Union: Proposed EPA Budget Cuts Would Hurt 'Bread and Butter' Services Like Disaster Response

Smoke rises from a chemical plant in Texas following Hurricane Harvey. The EPA office that deals with such hazards is slated for budget cuts. Smoke rises from a chemical plant in Texas following Hurricane Harvey. The EPA office that deals with such hazards is slated for budget cuts. KTRK via AP

Officials with the largest federal employee union, environmentalists and Rep. Debbie Dingell, D-Mich., came together Wednesday to demand lawmakers fully fund the Environmental Protection Agency, which faced steep cuts in President Trump’s fiscal 2018 budget proposal.

“The hardworking men and women that [the American Federation of Government Employees] represents are true public servants who work every day to keep the air clean to breathe and the water safe to drink,” Dingell said. “We don’t value enough the work that these public servants do every day.”

Last spring, Trump proposed a fiscal 2018 budget that would have cut the EPA’s budget by 31 percent, and its workforce by 25 percent. In July, the House appropriations committee approved an EPA budget that would reduce its annual funding by $528 million or 6.5 percent.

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In the meantime, more than 400 EPA employees reportedly will have accepted buyouts or early retirement offers through the agency’s Voluntary Separation Incentive Payment and Voluntary Early Retirement Authority programs by the end of September, and more could leave in the coming months.

AFGE held a press conference Wednesday to mark “National Save the U.S. EPA Day” and ask people to contact their representatives and senators to advocate for restoring the agency’s funding. John O’Grady, president of the union’s national council of EPA locals, said sustained budget cuts over the years are already affecting the EPA’s ability to fulfill its mission.

“At a hearing last week, we had Rep. Paul Ruiz, [D-Calif.], question the EPA Office of the Inspector General Counsel Alan Larsen and the [Government Accountability Office] director of natural resources Alfredo Gomez, and ask, ‘What’s the most significant barrier to EPA doing its job?’ ” O’Grady said. “Larsen said, ‘I would think it’s resources, people and money.’ And Gomez said, ‘The real issue is, do they have enough people?’ I can tell you the answer to that: We do not.”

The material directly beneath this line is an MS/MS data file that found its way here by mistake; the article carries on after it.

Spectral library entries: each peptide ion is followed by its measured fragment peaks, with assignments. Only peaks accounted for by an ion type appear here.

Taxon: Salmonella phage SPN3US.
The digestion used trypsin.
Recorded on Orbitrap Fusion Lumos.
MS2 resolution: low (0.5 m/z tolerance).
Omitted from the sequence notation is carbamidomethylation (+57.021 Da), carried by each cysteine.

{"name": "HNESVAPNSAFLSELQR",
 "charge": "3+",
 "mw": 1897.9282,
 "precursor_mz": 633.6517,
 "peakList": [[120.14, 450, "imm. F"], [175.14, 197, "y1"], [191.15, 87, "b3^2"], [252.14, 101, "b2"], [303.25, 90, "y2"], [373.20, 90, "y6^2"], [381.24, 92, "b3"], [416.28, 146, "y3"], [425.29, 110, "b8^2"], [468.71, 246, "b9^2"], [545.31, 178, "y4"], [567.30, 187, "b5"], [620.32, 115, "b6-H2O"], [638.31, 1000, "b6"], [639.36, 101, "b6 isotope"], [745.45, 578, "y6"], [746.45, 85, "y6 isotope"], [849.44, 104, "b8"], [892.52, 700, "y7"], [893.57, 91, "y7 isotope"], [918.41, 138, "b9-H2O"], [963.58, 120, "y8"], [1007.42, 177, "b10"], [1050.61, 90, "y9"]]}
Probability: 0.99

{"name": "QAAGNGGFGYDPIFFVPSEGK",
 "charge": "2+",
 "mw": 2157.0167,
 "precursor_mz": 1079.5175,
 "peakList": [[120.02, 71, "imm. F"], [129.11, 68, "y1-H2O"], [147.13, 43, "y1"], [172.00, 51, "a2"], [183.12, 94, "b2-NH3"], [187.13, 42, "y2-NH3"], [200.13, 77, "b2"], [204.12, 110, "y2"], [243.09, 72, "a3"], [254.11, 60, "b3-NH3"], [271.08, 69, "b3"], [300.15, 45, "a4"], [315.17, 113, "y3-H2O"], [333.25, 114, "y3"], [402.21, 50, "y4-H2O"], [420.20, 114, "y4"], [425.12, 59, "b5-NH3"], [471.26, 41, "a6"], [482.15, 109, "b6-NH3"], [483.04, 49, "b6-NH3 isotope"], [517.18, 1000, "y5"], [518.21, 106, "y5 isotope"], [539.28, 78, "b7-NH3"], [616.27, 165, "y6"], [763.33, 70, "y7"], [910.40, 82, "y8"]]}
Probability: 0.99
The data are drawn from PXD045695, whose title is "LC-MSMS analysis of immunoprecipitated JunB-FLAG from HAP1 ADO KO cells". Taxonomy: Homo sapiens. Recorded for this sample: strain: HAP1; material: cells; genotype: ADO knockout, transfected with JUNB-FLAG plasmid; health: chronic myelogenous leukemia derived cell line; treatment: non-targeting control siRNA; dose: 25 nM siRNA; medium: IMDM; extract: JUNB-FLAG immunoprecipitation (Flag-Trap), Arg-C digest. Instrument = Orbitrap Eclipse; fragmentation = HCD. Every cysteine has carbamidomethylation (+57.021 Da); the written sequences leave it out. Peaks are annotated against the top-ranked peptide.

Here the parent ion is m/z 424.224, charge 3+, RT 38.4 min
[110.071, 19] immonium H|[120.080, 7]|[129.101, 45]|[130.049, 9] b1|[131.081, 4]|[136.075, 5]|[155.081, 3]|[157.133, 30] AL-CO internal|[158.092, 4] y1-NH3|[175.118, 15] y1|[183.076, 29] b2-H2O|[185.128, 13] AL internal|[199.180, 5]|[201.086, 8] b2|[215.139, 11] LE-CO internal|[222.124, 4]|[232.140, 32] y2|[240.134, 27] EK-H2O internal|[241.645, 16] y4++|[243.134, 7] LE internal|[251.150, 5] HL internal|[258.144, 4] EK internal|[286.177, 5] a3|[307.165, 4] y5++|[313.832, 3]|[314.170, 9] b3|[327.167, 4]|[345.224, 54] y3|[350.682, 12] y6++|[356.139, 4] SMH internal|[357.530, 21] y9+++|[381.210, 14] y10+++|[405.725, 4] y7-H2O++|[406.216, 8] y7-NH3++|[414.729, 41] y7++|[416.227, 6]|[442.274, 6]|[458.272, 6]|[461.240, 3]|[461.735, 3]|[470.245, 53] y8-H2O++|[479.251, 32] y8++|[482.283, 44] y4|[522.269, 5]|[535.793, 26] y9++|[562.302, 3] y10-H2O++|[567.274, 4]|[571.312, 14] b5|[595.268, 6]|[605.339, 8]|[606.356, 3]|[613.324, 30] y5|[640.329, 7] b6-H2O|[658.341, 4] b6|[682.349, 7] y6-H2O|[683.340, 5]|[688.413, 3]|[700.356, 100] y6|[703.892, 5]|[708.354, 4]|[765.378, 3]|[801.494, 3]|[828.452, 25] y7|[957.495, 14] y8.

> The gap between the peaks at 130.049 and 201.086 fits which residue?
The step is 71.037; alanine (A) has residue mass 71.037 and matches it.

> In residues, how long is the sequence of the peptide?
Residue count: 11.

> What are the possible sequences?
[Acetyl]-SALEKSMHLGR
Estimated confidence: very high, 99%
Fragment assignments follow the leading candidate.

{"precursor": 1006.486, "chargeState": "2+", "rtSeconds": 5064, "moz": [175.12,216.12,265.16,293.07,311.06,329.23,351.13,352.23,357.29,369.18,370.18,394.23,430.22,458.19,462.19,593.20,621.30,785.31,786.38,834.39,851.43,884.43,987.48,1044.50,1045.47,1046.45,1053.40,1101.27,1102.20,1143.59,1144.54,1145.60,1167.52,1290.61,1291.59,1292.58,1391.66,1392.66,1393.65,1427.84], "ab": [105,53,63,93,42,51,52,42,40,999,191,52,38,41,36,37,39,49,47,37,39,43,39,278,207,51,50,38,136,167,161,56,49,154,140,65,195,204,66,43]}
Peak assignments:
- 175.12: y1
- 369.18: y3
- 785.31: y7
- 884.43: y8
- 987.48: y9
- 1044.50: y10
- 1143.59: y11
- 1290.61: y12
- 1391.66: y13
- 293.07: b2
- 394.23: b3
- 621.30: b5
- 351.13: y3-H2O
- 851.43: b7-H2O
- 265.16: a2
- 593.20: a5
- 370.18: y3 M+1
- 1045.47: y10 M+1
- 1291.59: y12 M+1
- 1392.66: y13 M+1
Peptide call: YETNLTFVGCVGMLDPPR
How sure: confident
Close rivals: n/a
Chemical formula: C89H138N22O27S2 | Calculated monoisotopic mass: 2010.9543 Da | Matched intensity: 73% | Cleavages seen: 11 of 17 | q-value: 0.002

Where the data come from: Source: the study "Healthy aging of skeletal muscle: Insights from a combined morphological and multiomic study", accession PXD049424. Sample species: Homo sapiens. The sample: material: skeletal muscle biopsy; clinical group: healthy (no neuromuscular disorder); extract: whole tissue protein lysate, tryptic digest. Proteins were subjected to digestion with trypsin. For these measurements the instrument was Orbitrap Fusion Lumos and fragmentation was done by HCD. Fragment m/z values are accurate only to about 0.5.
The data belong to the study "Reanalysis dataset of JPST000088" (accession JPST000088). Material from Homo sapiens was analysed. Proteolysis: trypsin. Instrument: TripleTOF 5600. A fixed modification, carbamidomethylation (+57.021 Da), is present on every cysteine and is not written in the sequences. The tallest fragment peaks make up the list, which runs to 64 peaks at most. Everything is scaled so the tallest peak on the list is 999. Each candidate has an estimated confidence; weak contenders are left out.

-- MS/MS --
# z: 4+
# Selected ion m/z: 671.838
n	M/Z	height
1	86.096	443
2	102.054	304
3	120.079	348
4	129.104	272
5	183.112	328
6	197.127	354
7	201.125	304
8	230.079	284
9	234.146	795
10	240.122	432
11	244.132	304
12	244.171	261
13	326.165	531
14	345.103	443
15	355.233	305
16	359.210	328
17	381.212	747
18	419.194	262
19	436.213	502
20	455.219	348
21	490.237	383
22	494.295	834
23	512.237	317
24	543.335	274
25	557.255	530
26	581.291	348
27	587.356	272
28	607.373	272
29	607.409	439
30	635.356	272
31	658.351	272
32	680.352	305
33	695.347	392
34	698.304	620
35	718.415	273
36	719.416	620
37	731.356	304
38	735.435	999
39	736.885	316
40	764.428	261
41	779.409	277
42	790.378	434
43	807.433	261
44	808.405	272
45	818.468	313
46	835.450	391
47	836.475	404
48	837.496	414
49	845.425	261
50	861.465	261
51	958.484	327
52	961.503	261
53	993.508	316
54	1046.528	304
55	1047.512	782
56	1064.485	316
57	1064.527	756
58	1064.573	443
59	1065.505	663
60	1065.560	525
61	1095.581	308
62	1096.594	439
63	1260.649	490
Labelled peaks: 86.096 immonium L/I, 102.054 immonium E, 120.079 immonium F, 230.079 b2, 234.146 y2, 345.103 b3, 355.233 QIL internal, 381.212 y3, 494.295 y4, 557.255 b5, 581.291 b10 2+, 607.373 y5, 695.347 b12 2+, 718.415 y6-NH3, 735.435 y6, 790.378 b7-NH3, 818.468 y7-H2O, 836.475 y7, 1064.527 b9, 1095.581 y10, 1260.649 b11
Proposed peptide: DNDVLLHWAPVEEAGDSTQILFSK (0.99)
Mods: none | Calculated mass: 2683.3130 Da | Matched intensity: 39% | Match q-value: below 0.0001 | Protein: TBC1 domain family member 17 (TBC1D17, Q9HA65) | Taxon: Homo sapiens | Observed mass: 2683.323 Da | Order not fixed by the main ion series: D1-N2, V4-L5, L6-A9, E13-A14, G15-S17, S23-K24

Collin O’Mara, president and CEO of the National Wildlife Federation, said the proposed cuts have impacts on basic functions of the EPA, not just tasks that roil some Republicans like addressing climate change.

“There are bread-and-butter, bipartisan things the agency does day-in and day-out that are not part of a debate over the role of government, they’re just good government services,” he said. “Many of those programs took huge cuts [in the proposed budget] and haven’t been restored yet. These less sexy programs, like cleanup efforts and superfund [oversight], these things don’t have big coalitions behind them, and so they’re still on the chopping block.”

Clovis Steib, president of AFGE Local #1003, which includes the Houston area, said that Houston’s Region 6 environmental services branch laboratory, which is front-and-center in the response to the Arkema chemical plant explosion after Hurricane Harvey, could be closed in 2019 or 2020 as part of budget cuts.

“The agency [in Texas] has already been cut to the bare bones with staffing as it is, and it has been since before the hurricane,” Steib said. “If we get hit again, you’re definitely going to have to reassign the priorities of people’s desks. Something will have to fall off. That’s just basic math and resources.”

Dingell said that in response to an administration proposal to close the EPA’s Chicago office, which covers the entire Great Lakes region, she has introduced legislation to prevent the agency from using taxpayer funds to close any regional or program office. The Recognizing Environmental Gains in Overcoming Negligence Act (H.R. 3582) was introduced in July, but has yet to receive a committee hearing.

“What we should be doing is having bipartisan negotiations about the budget,” Dingell said. “We have to stop maligning these public servants, because where would we be if they weren’t here taking care of things every single day? [The EPA proposed cuts] are bad for the economy, they’re bad for the environment and they’re bad for the future.”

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